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Global health and chronic non-communicable conditions: Spina bifida care across a worldwide community

“Blue marble health” was introduced in 2013 as a policy framework to illustrate trends in the geographic distribution of neglected tropical diseases affecting vulnerable populations that live not only in low-income countries but also in pockets of the populace in wealthier nations [1]. More recently, inquiry into evidence released by the World Health Organization (WHO) revealed that the concepts of “blue marble health” extend beyond neglected tropical diseases to also include malaria, tuberculosis, and HIV/AIDS [2], all known to cause shuntable hydrocephalus. Concurrently, from the Americas to Europe the prevalence estimates of neural tube defects (NTDs) vary widely even among upper-middle to high-income countries [3]. Though legislation mandating folic acid fortification of staple cereal grains has been introduced throughout many of these countries [4], divergent prevalence rates remain among their populations. Thus, we may wonder if this framework of “blue marble health”, which expounds a new global health model replacing the older concept that simply juxtaposed low-income versus high-income countries, also has a role in illustrating chronic non-communicable conditions such as spina bifida (SB).

In this issue of the journal, from the foot of the Andes Mountains, Prado summarizes the efforts in NTD prevention and management of individuals living with SB in Chile. Her summary explains the challenges families face in accessing community-based rehabilitation services and their efforts to form a national family association to foster quality of life and promote social inclusion for its members. She traces the evolution of a program to fortify wheat flour with folic acid. She concludes with a provocative exposition on the advances in genomic testing and the ramifications of the “nonperson” legal status in light of locally available prenatal surgical NTD closure [6].

Throughout several countries in the Americas and Africa, where corn meal and maize flour are used in the preparation of common indigenous meals, these staples have been fortified with at least iron for decades. Current efforts purpose to further support national strategies to increase the supply of micronutrients present in inadequate native diets through evidence-informed recommendations on the fortification of such corn meal and maize flour with vitamins and minerals [7]. Despite fortification recommendations athwart the globe, rates of new folic acid preventable NTD cases often remain calcitrant to reduction early in the effort [8]. In upper-middle income regions additional activities are at times employed. From the Northern Hemisphere, Martinez de Villarreal in Monterrey, Mexico describes a novel strategy adopted across the region in order to increase folate blood levels among Mexican women. She documents the results of their strategy and argues that a personalized program for each population is often needed.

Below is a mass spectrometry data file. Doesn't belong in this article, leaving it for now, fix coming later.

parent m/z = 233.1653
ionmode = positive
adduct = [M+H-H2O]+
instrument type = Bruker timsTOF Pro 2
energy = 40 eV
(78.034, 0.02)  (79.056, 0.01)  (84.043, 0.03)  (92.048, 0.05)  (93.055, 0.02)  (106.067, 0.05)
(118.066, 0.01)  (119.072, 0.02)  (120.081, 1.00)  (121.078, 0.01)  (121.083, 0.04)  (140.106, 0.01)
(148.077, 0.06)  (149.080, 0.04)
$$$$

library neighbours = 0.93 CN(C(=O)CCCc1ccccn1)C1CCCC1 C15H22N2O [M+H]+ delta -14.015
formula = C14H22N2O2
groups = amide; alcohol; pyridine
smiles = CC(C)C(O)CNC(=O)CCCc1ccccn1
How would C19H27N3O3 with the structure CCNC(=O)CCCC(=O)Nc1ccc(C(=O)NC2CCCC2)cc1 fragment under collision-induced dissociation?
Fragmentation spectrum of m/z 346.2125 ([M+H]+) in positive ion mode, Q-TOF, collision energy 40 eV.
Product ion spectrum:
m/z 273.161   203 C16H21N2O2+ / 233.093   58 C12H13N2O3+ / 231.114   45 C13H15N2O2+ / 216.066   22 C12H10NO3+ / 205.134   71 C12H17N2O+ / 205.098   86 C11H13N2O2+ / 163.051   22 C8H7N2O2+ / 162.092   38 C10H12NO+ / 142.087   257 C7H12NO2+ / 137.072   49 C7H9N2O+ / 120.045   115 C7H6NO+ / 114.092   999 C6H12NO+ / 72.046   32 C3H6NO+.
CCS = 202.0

Lastly, from the Latin American metropolis of Buenos Aires with 12 million inhabitants, of whom eighty-five percent are of European origin [9], Valverde provides a sobering description of the challenges many individuals with SB face throughout Argentina. He reports that nearly 40% of patients were found to have chronic kidney disease when they accessed care. He chronicles the formation of a network of professionals reaching some of the disenfranchised sectors of society. Their use of telemedicine to serve hard to reach subgroups and the advocacy activities before the Argentine ministry of health are also described.

These articles, which were originally presented at the Spina Bifida Association’s (SBA) 3rd World Congress on Spina Bifida Research and Care in San Diego in the spring of 2017, underscore the challenges many individuals living with SB face in their local societies. A highlight of the Congress was honoring Dr. Carla Verpoorten, a true pioneer in the care of those living in poverty who are affected by SB and/or hydrocephalus. She was presented with the SBA’s Lifetime Achievement Award for her more than 30 year effort to improve care in Europe and Africa. As a neuro-pediatrician based out of the University Hospital Gasthuisberg (K.U. Leuven, Belgium), she is an advocate for the treatment of the neurogenic bladder adapted to the realities of the Global South.

All together in this issue, we reflect on the fact that poverty modulates the care available to individuals living with SB worldwide. Surprisingly, Africa aside, three of the reports stem from nations ranked by the World Bank as upper-middle to high-income economies [10]. Therefore, the tenets of “blue marble health” seem to offer a useful paradigm to continue to explore the factors interrelated to the origins and to the residuum concomitant to NTDs. Furthermore, we also walk away, encouraged by the passion of so many serv-

ing with the commitment to an interdisciplinary approach while upholding human dignity. Now it is up to us to heed the call to embark on equitable and sustainable development opportunities for those affected by chronic non-communicable conditions across our diverse and global community.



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Rank in GDP from world development indicators Database. World Bank; 2016 [9/30/2017]. Available from: